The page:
So, as I was saying, I wasn't too keen at first on the poached egg in soup thing. However, tonight I changed my mind after watching the brilliant Basque chef, Gerald Hirigoyen, cook pipérade in his San Francisco restaurant , named after this very same dish ( Pipérade ) on a 1/2 hour TV segment entitled California Country . He made the dish look incredibly appealing & won me over with his tantalizing & exciting cooking demonstration. It very likely had something to do with watching him prepare all of those fresh ingredients (all local/California-grown produce) with such pizazz & passion.
Or maybe it was just the accent. Just kidding. ;-)
And of course, it probably also didn't hurt that he had such a charismatic manner about him. He certainly had a flair about him in the kitchen & out-&-about as he was talking to restaurant patrons. It was really wonderful to see him express such an unabashed joy for food & cooking. This is a man who clearly loves what he does for a living.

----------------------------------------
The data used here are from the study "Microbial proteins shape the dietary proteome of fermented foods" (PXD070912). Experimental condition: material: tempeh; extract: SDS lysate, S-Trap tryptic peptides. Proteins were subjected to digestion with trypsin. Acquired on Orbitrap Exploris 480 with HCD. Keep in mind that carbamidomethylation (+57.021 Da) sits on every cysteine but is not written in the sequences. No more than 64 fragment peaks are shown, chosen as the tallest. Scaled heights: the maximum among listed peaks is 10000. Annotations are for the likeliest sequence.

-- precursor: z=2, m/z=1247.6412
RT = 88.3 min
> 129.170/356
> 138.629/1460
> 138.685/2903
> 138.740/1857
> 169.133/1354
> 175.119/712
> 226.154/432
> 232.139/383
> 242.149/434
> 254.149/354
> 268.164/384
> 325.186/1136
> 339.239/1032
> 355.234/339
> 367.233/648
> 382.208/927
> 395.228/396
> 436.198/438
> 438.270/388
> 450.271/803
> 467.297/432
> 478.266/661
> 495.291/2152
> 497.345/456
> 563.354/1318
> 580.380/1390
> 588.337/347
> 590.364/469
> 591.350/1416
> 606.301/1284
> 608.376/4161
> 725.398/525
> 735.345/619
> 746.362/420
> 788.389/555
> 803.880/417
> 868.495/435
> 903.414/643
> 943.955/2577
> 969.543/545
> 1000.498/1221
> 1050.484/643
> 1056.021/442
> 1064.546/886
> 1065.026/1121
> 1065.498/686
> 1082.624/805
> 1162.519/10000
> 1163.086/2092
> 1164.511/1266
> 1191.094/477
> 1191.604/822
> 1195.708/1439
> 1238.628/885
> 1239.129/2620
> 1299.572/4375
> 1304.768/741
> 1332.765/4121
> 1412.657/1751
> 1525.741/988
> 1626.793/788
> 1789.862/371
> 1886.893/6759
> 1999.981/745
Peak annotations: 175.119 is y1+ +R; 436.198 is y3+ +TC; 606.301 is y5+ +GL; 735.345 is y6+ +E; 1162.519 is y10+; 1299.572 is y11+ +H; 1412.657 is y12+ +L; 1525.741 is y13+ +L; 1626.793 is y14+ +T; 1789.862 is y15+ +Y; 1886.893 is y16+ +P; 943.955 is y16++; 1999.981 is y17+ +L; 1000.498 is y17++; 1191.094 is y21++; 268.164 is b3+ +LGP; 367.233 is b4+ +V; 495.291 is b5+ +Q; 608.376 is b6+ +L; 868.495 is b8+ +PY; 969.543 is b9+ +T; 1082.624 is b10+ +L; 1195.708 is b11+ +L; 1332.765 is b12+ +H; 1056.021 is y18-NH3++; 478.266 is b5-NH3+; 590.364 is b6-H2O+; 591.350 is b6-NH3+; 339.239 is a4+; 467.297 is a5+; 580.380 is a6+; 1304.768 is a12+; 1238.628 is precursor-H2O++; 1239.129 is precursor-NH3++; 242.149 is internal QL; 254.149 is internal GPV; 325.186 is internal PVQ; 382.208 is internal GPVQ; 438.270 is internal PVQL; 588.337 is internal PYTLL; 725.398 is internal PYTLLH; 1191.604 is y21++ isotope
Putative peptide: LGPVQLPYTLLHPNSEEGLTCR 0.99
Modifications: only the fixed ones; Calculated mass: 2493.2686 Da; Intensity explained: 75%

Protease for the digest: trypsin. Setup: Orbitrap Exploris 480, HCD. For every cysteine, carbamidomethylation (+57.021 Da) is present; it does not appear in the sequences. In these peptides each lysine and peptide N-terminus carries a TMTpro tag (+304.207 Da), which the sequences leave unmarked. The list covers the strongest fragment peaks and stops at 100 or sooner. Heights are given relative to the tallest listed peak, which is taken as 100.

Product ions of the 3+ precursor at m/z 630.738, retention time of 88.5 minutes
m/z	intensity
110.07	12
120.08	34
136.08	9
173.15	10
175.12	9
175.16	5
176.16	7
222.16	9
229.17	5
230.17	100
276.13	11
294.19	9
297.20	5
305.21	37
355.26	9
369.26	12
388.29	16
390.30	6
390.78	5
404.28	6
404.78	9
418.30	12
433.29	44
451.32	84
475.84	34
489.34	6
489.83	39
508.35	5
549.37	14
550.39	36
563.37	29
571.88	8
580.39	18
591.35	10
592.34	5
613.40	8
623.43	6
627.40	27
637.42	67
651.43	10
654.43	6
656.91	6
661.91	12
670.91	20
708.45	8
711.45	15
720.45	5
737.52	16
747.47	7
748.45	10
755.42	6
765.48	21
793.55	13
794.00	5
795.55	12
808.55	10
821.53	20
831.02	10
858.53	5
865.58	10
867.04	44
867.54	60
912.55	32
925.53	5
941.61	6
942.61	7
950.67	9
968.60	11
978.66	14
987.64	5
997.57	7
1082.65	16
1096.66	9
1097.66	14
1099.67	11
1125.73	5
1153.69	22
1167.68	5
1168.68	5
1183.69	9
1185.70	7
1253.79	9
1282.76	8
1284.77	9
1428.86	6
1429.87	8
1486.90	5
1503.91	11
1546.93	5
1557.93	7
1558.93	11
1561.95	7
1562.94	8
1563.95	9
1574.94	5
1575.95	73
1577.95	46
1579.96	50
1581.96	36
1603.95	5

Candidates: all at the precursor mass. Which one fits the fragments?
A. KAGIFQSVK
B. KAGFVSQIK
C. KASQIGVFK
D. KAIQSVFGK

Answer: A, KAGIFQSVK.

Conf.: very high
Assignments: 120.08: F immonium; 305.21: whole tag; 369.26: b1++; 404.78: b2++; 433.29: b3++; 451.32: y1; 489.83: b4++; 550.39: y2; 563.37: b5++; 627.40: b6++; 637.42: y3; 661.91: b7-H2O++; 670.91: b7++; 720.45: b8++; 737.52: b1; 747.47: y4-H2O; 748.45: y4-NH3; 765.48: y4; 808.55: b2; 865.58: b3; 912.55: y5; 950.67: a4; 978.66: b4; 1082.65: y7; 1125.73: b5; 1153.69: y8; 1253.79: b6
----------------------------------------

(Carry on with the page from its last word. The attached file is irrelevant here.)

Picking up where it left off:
Watching people cook is such a visceral experience. I swear I could almost smell the soup through the TV as he was making it. ;-)
So, after all that, I decided that it might be worth giving that "poached-egg-in-soup thing" a try.
And you know what, it was surprisingly good. Actually really, really good. I was stunned & amazed.
And on that note, here's the recipe Pipérade/Piperrada (Basque Red Pepper Soup)
(Source: Food Down Under , Recipe #196924 & Recipe #21875 . These recipes just served as a basic framework, but of course, once again, I've customized my own version of this soup by adding ingredients, modifying amounts, etc., to make the recipe my own unique creation, & to suit my brood's own personal preferences & tastes.)